Bag Lady of London

July 20th, 2012

It’s extremely fortunate that I am an American woman, inured to feeling shame due to the unavoidable set-backs suffered under the misfortunes of war – currently a war against the red tape of governments and businesses hopelessly entangled. The loss of my debit card in Scotland remains under investigation by their fraud unit. Neither that bankcard nor my other card lost simultaneously in Madrid, have been replaced by my US banks although new cards were promptly requested. It was impossible to access my US bank funds from these countries unless I opened an account in one of their banks. None would open an account for a non-resident other than Barcley’s but that resulted in a misunderstanding between two clerks at different branches who’d informed me my check would clear within five days and the bank manager of one branch who determined it was closer to six or eight weeks for dollars to convert themselves into pounds sterling. I then canvassed a variety of banks who were unable to explain what conversion procedure actually required that time delay. Living on the forty or so pounds per day available from my secured credit card wasn’t permitting me to make travel plans.

I was then lured to London from Glasgow by the ignorance of a Citibank customer service phone employee who informed me that their English bank branches could certainly serve an American abroad. I arrived to find that a fallacy as you need to have an existing US account to qualify for international services.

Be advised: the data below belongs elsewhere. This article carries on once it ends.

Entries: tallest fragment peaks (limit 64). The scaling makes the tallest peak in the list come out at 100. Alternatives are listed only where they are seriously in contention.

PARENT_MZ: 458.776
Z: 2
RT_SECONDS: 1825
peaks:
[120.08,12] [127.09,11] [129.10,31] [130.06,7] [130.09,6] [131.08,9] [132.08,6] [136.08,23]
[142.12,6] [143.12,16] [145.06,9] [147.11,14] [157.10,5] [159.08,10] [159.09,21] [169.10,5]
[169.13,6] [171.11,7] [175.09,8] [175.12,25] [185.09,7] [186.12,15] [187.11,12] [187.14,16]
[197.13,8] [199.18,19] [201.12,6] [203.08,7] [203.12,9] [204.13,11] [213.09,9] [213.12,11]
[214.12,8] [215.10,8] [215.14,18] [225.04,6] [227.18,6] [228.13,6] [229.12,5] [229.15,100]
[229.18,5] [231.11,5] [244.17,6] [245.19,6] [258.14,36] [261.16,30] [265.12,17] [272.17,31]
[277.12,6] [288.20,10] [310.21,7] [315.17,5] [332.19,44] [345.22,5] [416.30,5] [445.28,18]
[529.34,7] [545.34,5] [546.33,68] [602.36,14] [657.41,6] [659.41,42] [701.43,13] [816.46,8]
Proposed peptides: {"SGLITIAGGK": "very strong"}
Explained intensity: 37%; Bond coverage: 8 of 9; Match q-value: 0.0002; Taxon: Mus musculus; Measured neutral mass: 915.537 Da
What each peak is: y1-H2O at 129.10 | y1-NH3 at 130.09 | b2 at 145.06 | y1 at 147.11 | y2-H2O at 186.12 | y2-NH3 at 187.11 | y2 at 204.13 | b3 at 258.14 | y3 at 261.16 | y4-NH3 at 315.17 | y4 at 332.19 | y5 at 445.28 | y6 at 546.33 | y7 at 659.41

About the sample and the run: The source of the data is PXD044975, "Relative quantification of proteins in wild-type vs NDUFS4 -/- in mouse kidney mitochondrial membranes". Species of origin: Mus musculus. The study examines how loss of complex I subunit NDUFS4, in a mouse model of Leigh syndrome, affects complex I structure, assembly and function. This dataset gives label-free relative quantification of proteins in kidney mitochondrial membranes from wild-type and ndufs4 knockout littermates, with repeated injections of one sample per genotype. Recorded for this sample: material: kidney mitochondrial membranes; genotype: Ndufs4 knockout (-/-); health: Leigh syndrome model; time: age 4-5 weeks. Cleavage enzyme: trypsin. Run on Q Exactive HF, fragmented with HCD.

Next door, in Hanover Square, was a Barclay’s bank where I learned that an aborted account I opened in Glasgow was still valid! What a happy mistake! After a couple of hours of negotiation, it was decided that my NY bank would send a new debit card here. After being without access to a couple of thousand dollars back in the states necessary to my basic existence for over six weeks now, I may soon be able to draw upon that account.

In the meantime, I walk the streets with two luggage bags and a large purse containing my valuables. These are being pilfered as I reside in hostels and loss reports of my word processor (with a third of a manuscript in it) have been filed. I am about to file a new London report of a lost cell phone next.

Approached by well-intentioned strangers and social workers about my apparent homelessness, I can only show them my documentation demonstrating my status as a stranded tourist.

I feel like an American refugee.

Categories: Letters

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